Tag: modes

Archive of the J-Fest

Digital Video Archive screen-shot-2016-11-18-at-19-26-48

In analytic philosophy, as Ernst (pg 184) mentioned, “the event represents an ontological being that is not a static object but a process”.  Festival as an event indicates a process. It can be represented in many different ways in a digital realm. It may be documentaries, or games, films or animations. However, Since digital archive’s flexible structure can deal with constant updates,  and it can grow over time with upcoming festivals/years, what is fittest for events ontology is the way of the digital archive.


This archive exist to aggregate videos which belongs to past 10 years of the Turkish Juggling Convention J-Fest.
Archive consists of the videos that describe the sense of the festival more than any existing materials. Some of the videos are not very qualified or professionally recorded but the aim is to put the collection as a whole.


According to the Video theory, which is written by Andreas Treske, media technologies require us to navigate through the world of meaning, into images that make our memories. These timeless or time thickened images change the atmosphere, take us to the ground zero feeling. “We are immersing in video atmospheres”, says Treske. Videos as forms of realness give us a new space under the different light in time. Inevitably, video becomes atmospheric. Collectively produced sphere consist of many space that mirrors the subjectivity of the user and determines the user’s interaction with society. Video spreads meaningful acts around the network, inhabited spaces, and environments. According to Treske, our imagination helps us to avoid to become dizzy and create a whole video out of the fragmented clips. Therefore, our imagination will determine our future more than ever in the history.

The beauty of video, says Treske comes from the uncontrolled and unstructured nature of it; it does not underlie a system of narrative dictatorship.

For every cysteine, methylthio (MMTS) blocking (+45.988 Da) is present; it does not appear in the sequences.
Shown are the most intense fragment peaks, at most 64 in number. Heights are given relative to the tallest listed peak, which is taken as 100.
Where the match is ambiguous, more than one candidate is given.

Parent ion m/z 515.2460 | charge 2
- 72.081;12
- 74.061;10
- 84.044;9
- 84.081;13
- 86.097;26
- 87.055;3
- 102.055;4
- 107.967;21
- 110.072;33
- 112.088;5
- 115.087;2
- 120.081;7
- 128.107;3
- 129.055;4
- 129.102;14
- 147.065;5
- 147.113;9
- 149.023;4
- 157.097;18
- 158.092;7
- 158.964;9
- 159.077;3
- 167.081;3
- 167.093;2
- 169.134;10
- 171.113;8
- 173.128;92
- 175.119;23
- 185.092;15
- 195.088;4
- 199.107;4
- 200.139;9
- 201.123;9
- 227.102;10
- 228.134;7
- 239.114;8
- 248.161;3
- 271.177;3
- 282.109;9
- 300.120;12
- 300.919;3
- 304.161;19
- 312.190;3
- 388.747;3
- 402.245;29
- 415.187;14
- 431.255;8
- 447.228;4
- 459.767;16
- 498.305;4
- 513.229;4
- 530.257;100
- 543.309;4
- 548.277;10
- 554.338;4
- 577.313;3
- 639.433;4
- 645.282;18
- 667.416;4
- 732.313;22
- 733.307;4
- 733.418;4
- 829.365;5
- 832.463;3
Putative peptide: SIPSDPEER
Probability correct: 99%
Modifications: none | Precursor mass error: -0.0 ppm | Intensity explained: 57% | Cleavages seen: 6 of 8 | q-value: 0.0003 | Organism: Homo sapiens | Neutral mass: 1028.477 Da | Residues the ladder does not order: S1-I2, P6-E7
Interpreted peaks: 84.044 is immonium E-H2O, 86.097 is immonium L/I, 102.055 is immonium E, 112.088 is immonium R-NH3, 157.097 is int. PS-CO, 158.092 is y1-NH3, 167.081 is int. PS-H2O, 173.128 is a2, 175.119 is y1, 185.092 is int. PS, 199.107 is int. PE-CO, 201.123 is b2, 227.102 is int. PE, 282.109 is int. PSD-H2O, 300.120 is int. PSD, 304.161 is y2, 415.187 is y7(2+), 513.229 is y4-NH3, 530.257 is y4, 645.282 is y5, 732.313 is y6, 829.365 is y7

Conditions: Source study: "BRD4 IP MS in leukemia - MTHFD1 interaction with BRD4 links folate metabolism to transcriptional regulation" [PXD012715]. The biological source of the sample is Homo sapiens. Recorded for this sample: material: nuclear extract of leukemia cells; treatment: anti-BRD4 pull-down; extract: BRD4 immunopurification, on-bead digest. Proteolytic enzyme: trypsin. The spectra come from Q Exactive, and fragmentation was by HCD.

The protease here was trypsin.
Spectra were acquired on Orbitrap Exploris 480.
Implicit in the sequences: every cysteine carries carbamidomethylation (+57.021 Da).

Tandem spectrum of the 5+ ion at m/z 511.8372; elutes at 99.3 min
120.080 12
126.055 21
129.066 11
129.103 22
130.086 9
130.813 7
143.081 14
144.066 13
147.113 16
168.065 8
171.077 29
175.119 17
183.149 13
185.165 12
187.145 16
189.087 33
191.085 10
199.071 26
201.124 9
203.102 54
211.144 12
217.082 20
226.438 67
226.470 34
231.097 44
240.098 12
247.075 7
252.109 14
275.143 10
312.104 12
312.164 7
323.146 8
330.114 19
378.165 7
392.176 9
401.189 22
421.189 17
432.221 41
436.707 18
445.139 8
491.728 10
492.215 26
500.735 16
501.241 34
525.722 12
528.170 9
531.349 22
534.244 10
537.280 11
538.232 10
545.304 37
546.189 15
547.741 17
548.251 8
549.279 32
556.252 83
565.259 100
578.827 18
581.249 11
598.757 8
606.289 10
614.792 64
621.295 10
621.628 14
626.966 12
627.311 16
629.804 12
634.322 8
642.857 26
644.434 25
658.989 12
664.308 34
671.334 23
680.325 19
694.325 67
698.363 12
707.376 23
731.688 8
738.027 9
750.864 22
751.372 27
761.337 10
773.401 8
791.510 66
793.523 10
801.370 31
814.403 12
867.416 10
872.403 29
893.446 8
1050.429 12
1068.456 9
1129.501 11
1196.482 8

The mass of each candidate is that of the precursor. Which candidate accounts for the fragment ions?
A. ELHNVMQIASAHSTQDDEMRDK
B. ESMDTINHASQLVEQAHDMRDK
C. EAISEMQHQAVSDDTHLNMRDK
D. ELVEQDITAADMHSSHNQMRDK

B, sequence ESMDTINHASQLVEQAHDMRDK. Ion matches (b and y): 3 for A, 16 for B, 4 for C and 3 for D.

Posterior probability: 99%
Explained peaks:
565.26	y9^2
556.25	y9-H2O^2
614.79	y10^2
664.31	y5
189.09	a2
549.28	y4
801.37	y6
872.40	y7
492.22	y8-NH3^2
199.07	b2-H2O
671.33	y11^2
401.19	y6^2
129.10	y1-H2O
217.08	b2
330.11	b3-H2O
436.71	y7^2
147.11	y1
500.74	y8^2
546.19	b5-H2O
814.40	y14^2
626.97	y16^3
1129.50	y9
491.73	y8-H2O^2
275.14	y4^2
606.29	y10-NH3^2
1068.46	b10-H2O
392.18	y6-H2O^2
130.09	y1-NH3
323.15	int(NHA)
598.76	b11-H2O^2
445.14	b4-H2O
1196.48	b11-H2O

Digital Compassion with online video


Multimedia is not solely for human eyes. Undetachable loss for human eye might be detect by machines easily and might cause a salient error.

Concept of Game

“Play is a core human value; even a core mammalian value.” Bing Gordon.

Dutch philosopher and historian Huizinga explores the relationship between games, play, and culture and he  discusses the importance of the play element of culture and society. According to Huizinga  play is primary to and a necessary condition of the generation of culture and it exists in every culture.

Again according to Huizinga “The five most common experiences of game feel are:

1- The aesthetic sensation of control “with the right relationships between input and response, controlling something in a game can archive a kind of lyric beauty.”

2- The pleasure of learning, practising and mastering a skill

3- Extension of the senses

4- Extension of identity

5- Interaction with a unique physical reality within the game”



When player is given well defined task that makes player experience the game as a narrative game creates an impression in the player’s mind.


Modes of Documentary

Bill Nichols, who is an American film critic and theoretician best known for his pioneering work as founder of the contemporary study of documentary film, describes four main modes of representation in his writing called Representing Reality (1991)  that  then upgrades to six in his later book named Introduction to Documentary (2001).